Jay Baruchel‘s Random Acts of Violence is a horror movie that gets stuck somewhere on the road between a deconstruction of the genre and wanting to immersively sink into its gore. The film is an adaptation of the one-shot comic of the same name (written by Justin Gray and Jimmy Palmiotti with art by Giancarlo Caracuzzo and Paul Mounts) and I must confess I didn’t know Baruchel and co-writer Jesse Chabot had been hired to pen the adaptation before seeing the movie, so I can’t speak to how faithful it is to its source material.
The story revolves around a road trip hit comic creator Todd Walkley (Jesse Williams) takes along with his publisher, Ezra (Baruchel), to promote their comic, Slasherman. Along for the ride are Todd’s girlfriend Kathy (Jordana Brewster) and Ezra’s assistant (Niamh Wilson). The comic book Slasherman continues the exploits of a real life serial killer who once committed murders on the same highway our four characters travel along, and the comic is rooted in the point of view of the unnamed serial killer. The rural area along the road is familiar to Todd, who lived there as a child and has an early connection to the murders — although we don’t discover what that connection is until the end. Very soon into the road trip, it becomes evident that Todd’s comic has prompted the killer to come out of retirement to commit more murders. With the crime scenes based on moments from the comic book, the murderer makes his way directly to Todd and co.
Todd is presented as a realistic character struggling with his successful comic book and trying to produce an ending that will lift it up from its commercial gore. Along the way, he is interrogated over the violence present in the book, sometimes unexpectedly. This especially places strain on his relationship with Kathy, who is simultaneously working on a non-fiction book about the victims of the serial killer. She intends to move attention away from the killer and focus on the victims — to give a voice to those that can no longer speak as she says — and this leads to some tortured arguments over the stuff in Todd’s head, what he puts in his comic, and the nature of their relationship. Not to mention their own personal motivations. A particularly terse scene where Todd is ambushed by a radio host during an interview is quite strong; the radio host was childhood friends with one of the victims and reprimands Todd for exploiting their misery.
All of these ideas are fine and interesting. Unfortunately, they are not well developed. Once the unnamed serial killer begins hunting and killing victims, the film revels in the gore which seems to have leapt out of Todd’s comic. His first victims even happen to be high schoolers and their frenzied attempts to get away as the killer, wearing welding gear and slashing them to death, evoke slasher films which have been parodied numerous times. As the film progresses, it attempts to make you buy into the slasher plot through the use of strong video work, novel images, and above all, frenzied cutting.
You never get over that unsatisfied feeling of not having the earlier threads play out and not having its ethical questions addressed, however. The film tries to pivot and build up the connections in its backstory, but these elements are not memorable. Instead, they feel forced; lacking originality and impact. You’re primed for something that’s more of a deconstruction — the sort of horror film Jordan Peele might do — rather than a Halloween or Friday the 13th. Its attempt to explain the psychopathology of the killer and, by extension, Todd’s reasons for producing his comic (something to do with the murders being a kind of art) are not convincing.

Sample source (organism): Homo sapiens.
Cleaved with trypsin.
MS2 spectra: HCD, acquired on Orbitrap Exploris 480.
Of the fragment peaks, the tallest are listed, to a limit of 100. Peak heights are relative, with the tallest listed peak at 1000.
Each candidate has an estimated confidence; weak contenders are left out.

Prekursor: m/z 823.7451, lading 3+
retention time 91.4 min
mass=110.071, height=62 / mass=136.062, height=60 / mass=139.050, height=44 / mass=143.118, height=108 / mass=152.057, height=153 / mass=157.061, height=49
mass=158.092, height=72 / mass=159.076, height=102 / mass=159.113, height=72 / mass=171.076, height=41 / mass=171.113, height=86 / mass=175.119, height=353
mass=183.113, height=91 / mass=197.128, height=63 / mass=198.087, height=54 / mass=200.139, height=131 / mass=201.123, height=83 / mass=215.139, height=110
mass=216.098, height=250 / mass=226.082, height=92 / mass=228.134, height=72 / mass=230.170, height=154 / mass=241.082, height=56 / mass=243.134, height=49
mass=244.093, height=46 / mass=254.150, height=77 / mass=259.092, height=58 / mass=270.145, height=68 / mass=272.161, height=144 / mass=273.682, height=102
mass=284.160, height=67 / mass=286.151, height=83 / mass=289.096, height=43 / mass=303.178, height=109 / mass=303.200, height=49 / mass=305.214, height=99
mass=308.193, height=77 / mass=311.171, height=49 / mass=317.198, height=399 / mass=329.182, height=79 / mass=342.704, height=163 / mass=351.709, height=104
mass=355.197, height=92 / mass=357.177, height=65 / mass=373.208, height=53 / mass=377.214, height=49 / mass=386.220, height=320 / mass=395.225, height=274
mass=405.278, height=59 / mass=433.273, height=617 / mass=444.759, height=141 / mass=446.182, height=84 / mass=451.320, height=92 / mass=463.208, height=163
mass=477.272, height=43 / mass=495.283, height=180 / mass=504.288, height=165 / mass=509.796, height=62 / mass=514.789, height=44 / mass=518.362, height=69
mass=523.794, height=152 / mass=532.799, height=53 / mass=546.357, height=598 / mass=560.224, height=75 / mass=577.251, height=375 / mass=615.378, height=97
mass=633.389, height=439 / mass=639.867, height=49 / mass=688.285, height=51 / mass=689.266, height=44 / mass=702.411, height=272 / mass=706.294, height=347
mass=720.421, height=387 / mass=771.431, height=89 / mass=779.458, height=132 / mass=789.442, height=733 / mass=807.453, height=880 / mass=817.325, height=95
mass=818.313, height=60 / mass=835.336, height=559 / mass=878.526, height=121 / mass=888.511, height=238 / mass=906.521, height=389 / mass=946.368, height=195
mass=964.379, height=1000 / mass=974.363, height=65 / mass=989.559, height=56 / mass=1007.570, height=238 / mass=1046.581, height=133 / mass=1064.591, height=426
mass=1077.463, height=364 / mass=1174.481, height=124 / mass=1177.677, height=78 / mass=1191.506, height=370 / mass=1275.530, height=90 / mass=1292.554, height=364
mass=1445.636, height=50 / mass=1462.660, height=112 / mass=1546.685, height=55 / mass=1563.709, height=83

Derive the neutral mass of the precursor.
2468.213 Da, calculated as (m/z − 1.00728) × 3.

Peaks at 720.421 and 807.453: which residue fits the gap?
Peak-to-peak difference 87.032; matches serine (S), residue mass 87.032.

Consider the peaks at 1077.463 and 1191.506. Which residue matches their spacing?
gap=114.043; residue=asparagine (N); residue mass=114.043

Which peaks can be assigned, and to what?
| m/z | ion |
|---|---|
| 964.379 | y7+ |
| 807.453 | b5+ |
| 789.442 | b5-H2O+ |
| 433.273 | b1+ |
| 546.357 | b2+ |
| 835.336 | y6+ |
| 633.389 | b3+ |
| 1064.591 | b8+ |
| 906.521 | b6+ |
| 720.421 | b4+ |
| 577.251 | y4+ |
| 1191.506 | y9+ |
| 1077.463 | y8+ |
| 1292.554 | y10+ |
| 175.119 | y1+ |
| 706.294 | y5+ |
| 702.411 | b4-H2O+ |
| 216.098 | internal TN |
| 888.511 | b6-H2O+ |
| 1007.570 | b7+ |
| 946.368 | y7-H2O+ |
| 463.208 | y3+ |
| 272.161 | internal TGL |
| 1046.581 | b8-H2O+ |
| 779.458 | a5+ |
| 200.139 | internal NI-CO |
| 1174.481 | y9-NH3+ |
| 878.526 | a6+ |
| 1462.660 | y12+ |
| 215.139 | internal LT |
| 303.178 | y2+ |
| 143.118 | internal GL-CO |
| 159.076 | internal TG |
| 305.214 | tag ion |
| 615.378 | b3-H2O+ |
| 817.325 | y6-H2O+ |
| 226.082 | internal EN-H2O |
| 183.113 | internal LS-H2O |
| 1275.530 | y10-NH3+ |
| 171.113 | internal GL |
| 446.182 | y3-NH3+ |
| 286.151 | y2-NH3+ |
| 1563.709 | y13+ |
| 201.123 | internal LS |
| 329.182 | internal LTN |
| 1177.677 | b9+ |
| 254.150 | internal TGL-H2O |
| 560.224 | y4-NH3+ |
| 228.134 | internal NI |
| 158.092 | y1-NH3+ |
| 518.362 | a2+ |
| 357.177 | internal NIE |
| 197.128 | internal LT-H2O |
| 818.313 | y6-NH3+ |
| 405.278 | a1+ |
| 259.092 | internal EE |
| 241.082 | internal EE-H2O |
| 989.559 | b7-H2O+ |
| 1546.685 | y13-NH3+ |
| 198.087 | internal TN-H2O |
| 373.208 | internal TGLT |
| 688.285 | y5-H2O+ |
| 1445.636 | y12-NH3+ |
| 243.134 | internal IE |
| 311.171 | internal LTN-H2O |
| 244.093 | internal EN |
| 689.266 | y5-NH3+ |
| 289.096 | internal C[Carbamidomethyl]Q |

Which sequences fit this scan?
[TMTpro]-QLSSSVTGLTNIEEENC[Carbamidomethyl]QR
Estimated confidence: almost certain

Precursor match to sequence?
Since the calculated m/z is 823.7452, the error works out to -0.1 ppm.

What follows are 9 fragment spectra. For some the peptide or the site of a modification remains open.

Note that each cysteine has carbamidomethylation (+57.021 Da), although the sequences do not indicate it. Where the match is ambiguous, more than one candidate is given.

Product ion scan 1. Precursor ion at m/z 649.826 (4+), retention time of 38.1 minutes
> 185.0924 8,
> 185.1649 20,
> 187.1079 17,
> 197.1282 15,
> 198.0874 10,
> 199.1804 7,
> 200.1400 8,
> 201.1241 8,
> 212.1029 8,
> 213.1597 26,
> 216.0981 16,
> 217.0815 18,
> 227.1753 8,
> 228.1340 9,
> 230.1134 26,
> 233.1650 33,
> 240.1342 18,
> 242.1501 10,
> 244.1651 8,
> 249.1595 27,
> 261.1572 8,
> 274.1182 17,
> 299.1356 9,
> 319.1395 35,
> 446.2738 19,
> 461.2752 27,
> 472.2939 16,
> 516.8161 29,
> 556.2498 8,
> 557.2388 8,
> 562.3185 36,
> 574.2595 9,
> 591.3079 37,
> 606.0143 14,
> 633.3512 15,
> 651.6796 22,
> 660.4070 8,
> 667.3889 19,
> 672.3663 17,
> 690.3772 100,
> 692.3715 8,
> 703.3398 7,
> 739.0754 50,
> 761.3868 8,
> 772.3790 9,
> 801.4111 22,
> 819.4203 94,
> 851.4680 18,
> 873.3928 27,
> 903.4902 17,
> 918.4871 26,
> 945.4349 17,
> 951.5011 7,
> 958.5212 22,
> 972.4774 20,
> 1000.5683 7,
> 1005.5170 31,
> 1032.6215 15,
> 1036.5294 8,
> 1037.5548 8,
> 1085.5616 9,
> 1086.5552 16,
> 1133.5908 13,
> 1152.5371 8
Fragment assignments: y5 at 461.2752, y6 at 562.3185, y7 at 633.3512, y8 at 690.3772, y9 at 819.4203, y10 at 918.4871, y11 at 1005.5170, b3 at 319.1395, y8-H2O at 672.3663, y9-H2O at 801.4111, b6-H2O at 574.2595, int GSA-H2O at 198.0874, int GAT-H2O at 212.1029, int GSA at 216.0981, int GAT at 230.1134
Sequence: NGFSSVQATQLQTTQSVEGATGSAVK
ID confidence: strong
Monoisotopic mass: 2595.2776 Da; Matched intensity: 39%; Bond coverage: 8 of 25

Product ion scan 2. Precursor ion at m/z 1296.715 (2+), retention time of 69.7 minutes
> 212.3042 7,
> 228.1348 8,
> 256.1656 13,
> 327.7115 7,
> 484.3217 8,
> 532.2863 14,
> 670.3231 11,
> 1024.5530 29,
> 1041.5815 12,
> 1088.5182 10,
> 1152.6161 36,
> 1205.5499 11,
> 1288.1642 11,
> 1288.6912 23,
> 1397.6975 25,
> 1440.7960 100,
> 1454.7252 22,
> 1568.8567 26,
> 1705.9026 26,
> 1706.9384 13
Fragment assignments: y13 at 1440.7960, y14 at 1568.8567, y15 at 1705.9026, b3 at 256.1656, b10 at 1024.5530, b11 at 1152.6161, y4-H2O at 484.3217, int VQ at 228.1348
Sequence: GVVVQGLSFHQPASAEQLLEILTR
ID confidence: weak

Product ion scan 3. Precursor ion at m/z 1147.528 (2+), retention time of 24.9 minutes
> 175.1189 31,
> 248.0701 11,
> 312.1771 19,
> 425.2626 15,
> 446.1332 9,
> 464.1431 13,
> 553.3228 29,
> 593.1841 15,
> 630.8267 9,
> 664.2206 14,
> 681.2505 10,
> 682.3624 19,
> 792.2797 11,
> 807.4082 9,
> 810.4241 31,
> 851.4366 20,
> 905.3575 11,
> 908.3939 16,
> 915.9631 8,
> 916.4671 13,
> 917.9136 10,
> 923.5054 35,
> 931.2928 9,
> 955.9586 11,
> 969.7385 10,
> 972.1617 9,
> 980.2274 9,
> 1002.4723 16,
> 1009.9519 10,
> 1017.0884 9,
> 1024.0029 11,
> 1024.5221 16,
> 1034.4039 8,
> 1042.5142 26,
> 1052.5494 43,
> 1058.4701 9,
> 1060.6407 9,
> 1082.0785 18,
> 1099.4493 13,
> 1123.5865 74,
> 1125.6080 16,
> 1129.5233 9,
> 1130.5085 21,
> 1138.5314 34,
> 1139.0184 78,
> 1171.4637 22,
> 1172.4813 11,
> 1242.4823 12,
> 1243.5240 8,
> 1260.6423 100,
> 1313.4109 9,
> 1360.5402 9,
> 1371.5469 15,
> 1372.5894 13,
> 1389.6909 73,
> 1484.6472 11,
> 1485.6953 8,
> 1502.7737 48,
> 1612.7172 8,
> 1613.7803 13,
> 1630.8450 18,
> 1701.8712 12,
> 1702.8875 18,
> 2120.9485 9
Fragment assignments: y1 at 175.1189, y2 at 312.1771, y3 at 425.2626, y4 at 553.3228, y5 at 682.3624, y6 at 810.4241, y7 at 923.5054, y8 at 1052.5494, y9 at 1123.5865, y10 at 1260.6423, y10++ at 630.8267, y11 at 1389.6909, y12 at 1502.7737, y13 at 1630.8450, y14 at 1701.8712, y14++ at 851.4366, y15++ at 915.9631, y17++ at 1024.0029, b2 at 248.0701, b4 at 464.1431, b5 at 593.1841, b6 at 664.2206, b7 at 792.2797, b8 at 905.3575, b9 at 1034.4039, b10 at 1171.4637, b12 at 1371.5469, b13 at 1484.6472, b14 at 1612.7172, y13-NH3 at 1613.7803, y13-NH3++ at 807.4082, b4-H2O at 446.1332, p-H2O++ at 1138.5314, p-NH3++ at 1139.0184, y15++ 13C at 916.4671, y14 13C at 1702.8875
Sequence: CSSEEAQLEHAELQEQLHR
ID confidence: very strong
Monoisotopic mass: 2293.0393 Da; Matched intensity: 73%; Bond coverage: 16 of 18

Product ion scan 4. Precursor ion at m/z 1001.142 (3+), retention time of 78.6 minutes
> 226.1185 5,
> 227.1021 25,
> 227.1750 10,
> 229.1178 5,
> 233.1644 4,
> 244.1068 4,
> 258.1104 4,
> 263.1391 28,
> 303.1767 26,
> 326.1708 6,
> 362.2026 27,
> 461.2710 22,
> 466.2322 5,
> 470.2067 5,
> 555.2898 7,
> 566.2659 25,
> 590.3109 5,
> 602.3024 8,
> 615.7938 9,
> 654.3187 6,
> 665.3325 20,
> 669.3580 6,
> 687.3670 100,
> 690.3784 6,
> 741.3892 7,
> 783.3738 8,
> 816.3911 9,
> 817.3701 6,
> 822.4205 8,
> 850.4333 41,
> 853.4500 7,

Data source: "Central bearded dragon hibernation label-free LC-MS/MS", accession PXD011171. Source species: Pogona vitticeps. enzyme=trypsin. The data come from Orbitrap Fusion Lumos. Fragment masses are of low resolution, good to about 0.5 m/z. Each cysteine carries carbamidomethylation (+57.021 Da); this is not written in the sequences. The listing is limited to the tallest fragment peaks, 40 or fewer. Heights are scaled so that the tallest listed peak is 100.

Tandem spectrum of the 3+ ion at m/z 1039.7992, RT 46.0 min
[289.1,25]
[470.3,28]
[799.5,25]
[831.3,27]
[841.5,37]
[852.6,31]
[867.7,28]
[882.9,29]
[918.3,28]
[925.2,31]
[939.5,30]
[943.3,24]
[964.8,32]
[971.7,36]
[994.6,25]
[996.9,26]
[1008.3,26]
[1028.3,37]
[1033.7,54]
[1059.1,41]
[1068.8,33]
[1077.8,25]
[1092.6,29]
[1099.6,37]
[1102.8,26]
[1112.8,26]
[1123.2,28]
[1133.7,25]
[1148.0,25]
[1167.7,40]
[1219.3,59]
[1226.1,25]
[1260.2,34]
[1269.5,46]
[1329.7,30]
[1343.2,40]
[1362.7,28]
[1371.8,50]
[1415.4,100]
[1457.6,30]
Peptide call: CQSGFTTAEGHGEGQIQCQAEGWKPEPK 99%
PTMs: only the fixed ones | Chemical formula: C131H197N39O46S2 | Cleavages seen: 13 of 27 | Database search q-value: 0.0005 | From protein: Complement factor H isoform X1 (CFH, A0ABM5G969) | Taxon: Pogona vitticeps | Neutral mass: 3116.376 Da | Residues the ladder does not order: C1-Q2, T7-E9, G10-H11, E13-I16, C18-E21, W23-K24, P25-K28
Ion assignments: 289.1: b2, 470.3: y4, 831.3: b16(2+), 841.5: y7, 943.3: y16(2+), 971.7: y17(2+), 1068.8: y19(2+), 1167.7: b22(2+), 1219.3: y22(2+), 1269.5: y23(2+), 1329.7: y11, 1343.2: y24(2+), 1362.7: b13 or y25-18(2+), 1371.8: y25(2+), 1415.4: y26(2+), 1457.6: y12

If the film were to develop the topic of violence in comic books, it would come more into its own. I couldn’t help but think of graphic novels I’ve read like My Friend Dahmer (by Derf Backderf), Colville (by Steven Gilbert), and From Hell (by Alan Moore and Eddie Campbell) and whether these books exploit the murders and real life victims they are based on. Furthermore, do the books do real violence or stimulate violence simply by existing? Do they take a callous view of the victims’ suffering? I suppose Random Acts of Violence ultimately says the creative act that comes from the knife and that which comes from the brush are linked. One feeds the other and they both perpetuate this cycle of violence, although the ideas aren’t clearly articulated as such. I would also have preferred it if the film had attempted to characterize Todd’s comic book as something that resembled a believable comic book instead of the standard comic-book style graphic presentations we’ve seen in movies like Kill Bill or A-ha’s music video for Take On Me. Comics are fairly ubiquitous in popular culture now, not to mention in bookstores, and there was no way I could buy the generic images and trade dress in the movie as belonging to a hit publication.
I think that some of these failed elements are why many reviewers are giving the film a solid three out of five stars. It’s not a bad movie per se, but it could a much more interesting film if the seeds planted early in the story actually flowered. It’s great to see a film shot in Toronto and neighbouring city Hamilton and there’s something about Baruchel and his projects that’s impossible to dislike. This is still an early film for him as a director and he’s clearly capable of approaching interesting ideas and executing non-standard shots and editing techniques. I hope this is a stepping stone to more worthy and interesting projects.